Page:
• Place your dirty items in the water, put on disposable plastic gloves and agitate the water and the material with your hand, swooshing back and forth for about 10 minutes. A human washing machine! If you want to use rubber gloves for this make sure to clean them afterwards with an antibacterial wipe or a cloth soaked in a disinfectant. (Avoid using alcohol to clean rubber gloves).
  • Drain the water, twist the material you are cleaning so that any excess water is removed.
  • Place your material in a plastic bin.
  • Bring everything to your washing machine where you will add any stain treatment product you may have like Shout or Grandma’s Secret or other product. Make sure to apply this stain remover directly to the affected area(s). Follow the directions from your specific stain remover product.
  • Wash the sheets using both laundry detergent and chlorine bleach. Of course if your sheets are anything other than white make sure to use color safe bleach!

If your bedridden patient happens to spend any time resting on the couch, you will also want to protect that furniture from urine as well.

Here are some tips on how to do just that.

How Do You Change Sheets When Someone Is Bedridden?

The process of changing sheets when someone is bedridden can be a bit more complicated and time-consuming than for those who are able to assist.

1) Have all of your supplies close by and within reach before you begin. This includes clean sheets, a laundry basket, and any other items you may need such as incontinence pads or gloves.

2) Place the laundry basket next to the bed.

3) Remove any pillows or other bedding from the bed.

4) If the patient is wearing an incontinence pad, remove and dispose of it.

5) Gently lift the patient onto one side, being careful not to jar or jostle them.

6) Using a clean sheet, lift the soiled one away and place it in the laundry basket.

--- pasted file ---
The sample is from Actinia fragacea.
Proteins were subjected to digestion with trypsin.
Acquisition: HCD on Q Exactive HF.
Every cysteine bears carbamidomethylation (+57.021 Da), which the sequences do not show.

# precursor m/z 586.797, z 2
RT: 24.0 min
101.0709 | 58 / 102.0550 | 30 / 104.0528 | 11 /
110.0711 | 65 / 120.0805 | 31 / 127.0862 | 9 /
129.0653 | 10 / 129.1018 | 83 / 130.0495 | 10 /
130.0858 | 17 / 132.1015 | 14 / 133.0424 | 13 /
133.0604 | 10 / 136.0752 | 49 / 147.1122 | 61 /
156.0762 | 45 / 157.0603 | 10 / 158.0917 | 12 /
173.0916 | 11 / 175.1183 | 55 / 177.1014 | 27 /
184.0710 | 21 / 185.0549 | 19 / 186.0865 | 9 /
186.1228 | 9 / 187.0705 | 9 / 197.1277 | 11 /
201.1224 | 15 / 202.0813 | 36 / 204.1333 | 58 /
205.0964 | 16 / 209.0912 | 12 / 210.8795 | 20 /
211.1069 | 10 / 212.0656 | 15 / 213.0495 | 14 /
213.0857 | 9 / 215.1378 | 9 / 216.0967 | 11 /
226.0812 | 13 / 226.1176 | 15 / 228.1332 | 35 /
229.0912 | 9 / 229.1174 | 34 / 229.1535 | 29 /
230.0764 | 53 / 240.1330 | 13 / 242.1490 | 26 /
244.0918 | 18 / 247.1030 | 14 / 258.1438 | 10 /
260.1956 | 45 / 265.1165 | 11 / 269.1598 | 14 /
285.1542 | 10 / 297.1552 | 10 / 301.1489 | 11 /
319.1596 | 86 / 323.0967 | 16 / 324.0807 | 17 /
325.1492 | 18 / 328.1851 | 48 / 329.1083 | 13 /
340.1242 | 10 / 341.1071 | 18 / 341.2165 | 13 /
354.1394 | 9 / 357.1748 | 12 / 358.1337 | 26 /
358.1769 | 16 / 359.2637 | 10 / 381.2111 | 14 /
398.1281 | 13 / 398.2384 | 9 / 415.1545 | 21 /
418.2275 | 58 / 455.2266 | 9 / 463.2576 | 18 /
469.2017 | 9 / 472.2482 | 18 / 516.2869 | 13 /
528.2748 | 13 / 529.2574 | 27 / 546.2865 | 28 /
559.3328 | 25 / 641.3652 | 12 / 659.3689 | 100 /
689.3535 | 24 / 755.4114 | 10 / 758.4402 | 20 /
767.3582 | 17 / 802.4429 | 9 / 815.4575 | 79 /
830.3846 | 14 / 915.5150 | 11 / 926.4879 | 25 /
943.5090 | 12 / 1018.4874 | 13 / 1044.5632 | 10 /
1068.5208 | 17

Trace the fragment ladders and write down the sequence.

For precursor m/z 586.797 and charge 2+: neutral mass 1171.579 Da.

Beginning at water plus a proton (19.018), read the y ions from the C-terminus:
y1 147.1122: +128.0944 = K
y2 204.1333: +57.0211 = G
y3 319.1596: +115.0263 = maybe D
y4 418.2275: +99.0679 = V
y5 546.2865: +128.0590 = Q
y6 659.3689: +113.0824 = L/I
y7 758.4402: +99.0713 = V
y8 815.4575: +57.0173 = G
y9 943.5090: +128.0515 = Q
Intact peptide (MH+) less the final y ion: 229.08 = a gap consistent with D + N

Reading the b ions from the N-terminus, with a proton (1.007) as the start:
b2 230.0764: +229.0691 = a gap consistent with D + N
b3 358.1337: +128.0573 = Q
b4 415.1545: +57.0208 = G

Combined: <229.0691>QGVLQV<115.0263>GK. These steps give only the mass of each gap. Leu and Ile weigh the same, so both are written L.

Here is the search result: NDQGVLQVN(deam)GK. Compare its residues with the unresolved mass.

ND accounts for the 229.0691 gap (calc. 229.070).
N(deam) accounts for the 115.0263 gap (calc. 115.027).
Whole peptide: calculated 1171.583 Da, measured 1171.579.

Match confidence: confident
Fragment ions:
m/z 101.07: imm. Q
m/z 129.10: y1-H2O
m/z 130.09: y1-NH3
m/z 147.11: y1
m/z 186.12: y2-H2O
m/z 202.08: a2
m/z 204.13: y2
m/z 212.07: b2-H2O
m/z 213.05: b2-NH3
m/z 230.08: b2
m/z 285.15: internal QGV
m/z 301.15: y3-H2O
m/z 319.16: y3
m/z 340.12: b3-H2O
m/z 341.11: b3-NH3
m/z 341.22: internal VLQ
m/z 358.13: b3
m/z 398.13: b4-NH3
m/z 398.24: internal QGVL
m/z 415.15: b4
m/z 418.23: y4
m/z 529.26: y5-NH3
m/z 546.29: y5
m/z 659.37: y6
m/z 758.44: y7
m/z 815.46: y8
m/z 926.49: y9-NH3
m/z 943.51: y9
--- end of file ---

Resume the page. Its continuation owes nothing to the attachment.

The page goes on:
7) Place the clean sheet on the bed.

8) Return the patient to their original position on the bed.

9) Put any pillows or other bedding back in place.

10) Wash your hands thoroughly.If the patient is able to walk, they should be encouraged to do so as often as possible to avoid bed sores.

When moving the patient, be sure to use gentle and slow movements to avoid causing them pain.

Here’s a video showing you the steps mentioned above.

3. Products To Increase Comfort While Bedridden

You want to, of course, make sure that your elderly loved one is as comfortable as possible while they are in bed so anything that you can do to to help with that would certainly be most appreciated!

Here are some suggestions:

  • Orthopedic support wedge pillows
  • Bed tables
  • Waterless shampoo and conditioner
  • Rinse free sponges

4. Keeping To A Schedule

When you are bedridden – it’s very easy to lose track of time.

And for caregivers, the multitide of time consuming tasks can make time slide away so quickly, you wonder where the day went.

For these reasons, it’s very important to do all you can to keep to a schedule. The benefits are many…

  • Daily routine helps to keep you on track with medications, hydration, eating and sleep patterns.
  • Routines help to reduce stress (having predictable and structured events can greatly reduce stress).
  • Routines also help to increase a sense of safety and security.
  • Doing the same thing at the same time each day is very helpful for people with dementia and other cognitive issues.
  • Schedules can help caregivers to care for themselves. Knowing that every Monday and Thursday afternoon you have 4 hours away (just as an example) can help you to get through those days and moments when you feel the world is closing in on you.

5. Bathing a Bedridden Senior

If the person you are caring for is bedridden, they will still need to be bathed on a regular basis.

This can be done in a number of ways, depending on their level of mobility.

If they are able to sit up, you can bathe them in a chair with a built-in shower seat.

If they are unable to sit up, you can bathe them in their bed with a sponge bath or wipe.